In December, the Democrat-controlled Senate passed another subsidy-bloated farm bill that continues to benefit wealthy farms with unlimited payments while ignoring the real needs of small American farms as well as farmers in developing nations.  Soon President Bush will have the opportunity to fulfill his promise to veto this bill and end the policy of sending payoffs to some of the wealthiest landowners in America.  The importance of this legislation, and the genuine reform that is needed, cannot be overstressed, as its effects will be felt by many, including American farmers, African farmers, American taxpayers and consumers.

Current U.S. farm policy dates back to the Great Depression when the first commodity subsidies were given to family farms as a financial safety net.   At that time, 20 percent of Americans were farmers.  Today, less than 1 percent are farmers and most of them are not full-time farmers.  In fact, agriculture in the United States accounts for less than 1 percent of our entire gross domestic product.

Obviously, times have changed, but because of the strong influence of industry lobbyists, these subsidies still exist, and for the most part, they don't go to small family farms.  A study by the Heritage Foundation shows that the majority of these payments go to large corporate farms, those that already turn huge profits due to their economies of scale.  These mega-farms can easily drive small farms out of business with the intent of buying them out in many circumstances.

The wealthiest 10 percent of American farmers receive 65 percent of all agriculture subsidies.  The program literally rewards more farmland with more subsidies, and much of that land does not even have to be farmed.  According to the Washington Post, since 2000, the government has given away more than $1.3 billion to farmers that don't farm.  Many aren't even farmers, they're people with financial interests in farms.  Some of these recipients include David Letterman, David Rockefeller, Ted Turner, Scottie Pippen, Microsoft cofounder Paul Allen, Enron's Kenneth Lay, and some members of Congress.  (To see a map of farm subsidy beneficiaries living in New York City, click here.)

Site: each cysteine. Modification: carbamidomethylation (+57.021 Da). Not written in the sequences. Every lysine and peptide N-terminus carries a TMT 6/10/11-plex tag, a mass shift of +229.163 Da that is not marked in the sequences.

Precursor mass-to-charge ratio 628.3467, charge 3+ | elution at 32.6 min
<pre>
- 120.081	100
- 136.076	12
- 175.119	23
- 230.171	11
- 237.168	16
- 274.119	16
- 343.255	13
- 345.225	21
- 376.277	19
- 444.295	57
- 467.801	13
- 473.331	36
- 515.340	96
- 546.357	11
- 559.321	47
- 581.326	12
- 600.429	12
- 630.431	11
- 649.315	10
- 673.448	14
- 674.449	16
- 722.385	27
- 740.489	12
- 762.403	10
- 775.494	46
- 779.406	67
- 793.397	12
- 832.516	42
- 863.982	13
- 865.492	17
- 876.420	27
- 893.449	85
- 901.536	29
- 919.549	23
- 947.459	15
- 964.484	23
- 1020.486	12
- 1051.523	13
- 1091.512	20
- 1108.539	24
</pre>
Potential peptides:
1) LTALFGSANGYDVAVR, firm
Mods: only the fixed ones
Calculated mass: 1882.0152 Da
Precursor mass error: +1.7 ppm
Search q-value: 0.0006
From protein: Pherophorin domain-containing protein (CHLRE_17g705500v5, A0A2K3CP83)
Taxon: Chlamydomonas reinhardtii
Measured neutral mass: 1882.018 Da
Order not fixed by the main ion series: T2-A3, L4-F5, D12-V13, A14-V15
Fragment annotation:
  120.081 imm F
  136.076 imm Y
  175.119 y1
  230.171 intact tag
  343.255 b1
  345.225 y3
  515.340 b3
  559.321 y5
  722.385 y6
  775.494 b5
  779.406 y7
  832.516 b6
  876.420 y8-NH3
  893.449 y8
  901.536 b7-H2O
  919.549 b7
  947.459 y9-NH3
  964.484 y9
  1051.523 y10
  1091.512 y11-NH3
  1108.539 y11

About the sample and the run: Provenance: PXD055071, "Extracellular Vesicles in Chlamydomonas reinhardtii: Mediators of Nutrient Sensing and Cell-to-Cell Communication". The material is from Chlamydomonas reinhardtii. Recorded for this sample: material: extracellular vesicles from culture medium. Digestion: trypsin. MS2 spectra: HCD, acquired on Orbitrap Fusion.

Worse, 60 percent of real farmers receive no subsidies at all.  This is due to industry lobbying for specific crops.  The winners are corn, soybeans, wheat, cotton, and rice, of which many are processed into unhealthy foods for consumers and feed for livestock.  These crops are grown primarily by corporate mega-farms.  The losers, of course, are fruits and vegetables, which are often grown by smaller farms.  The disproportionate rise in the price of fruits and vegetables versus that of fast food is a red flag suggesting that perhaps we're subsidizing the wrong crops.

In 1996, the Republican congress passed the Freedom to Farm Act, which continued to grant subsidies to growers, but under the condition that they would be cut off in seven years.  Literally, Congress was attempting to wean farmers off of decades of subsidies.  However, when 9/11 happened, security and economic concerns provided the appropriate excuses for passage of the Farm Security and Rural Investment Act of 2002, and so the subsidies continued.

Even as farmers are reporting near-record profits, further subsidies have been authorized in the current farm bill.  The posted justifications for crop-specific subsidies remain in serious doubt. As professor, syndicated columnist, and former farmer Victor Davis Hanson has noted, there are very few small farmers left in this country, the large corporate farms own the market (and get the subsidies), so there is little benefit to the traditional family farmer; food prices continue to rise, so there is little benefit to the consumer; and we continue to import almost as much food as we export, so there little benefit to American agricultural independence.

But again, the agriculture industry, like every industry, has its lobbyists.  Campaigns are funded and favors are granted, and those that benefit are the politicians and a multibillion-dollar industry that will only continue to grow as the economies of Asia continue to prosper and import more American food.

Reforming farm policy can be politically hazardous: any effort to reform runs the risk of being labeled as anti-farmer, which can be detrimental during an election year.  But why can't mega-farmers compete in a free market just like everyone else?  Even the typical full-time American farmer retains a per capita income higher than the median family income.  Why should the American taxpayer bail out an industry that's doing well, especially when our government is running budget deficits?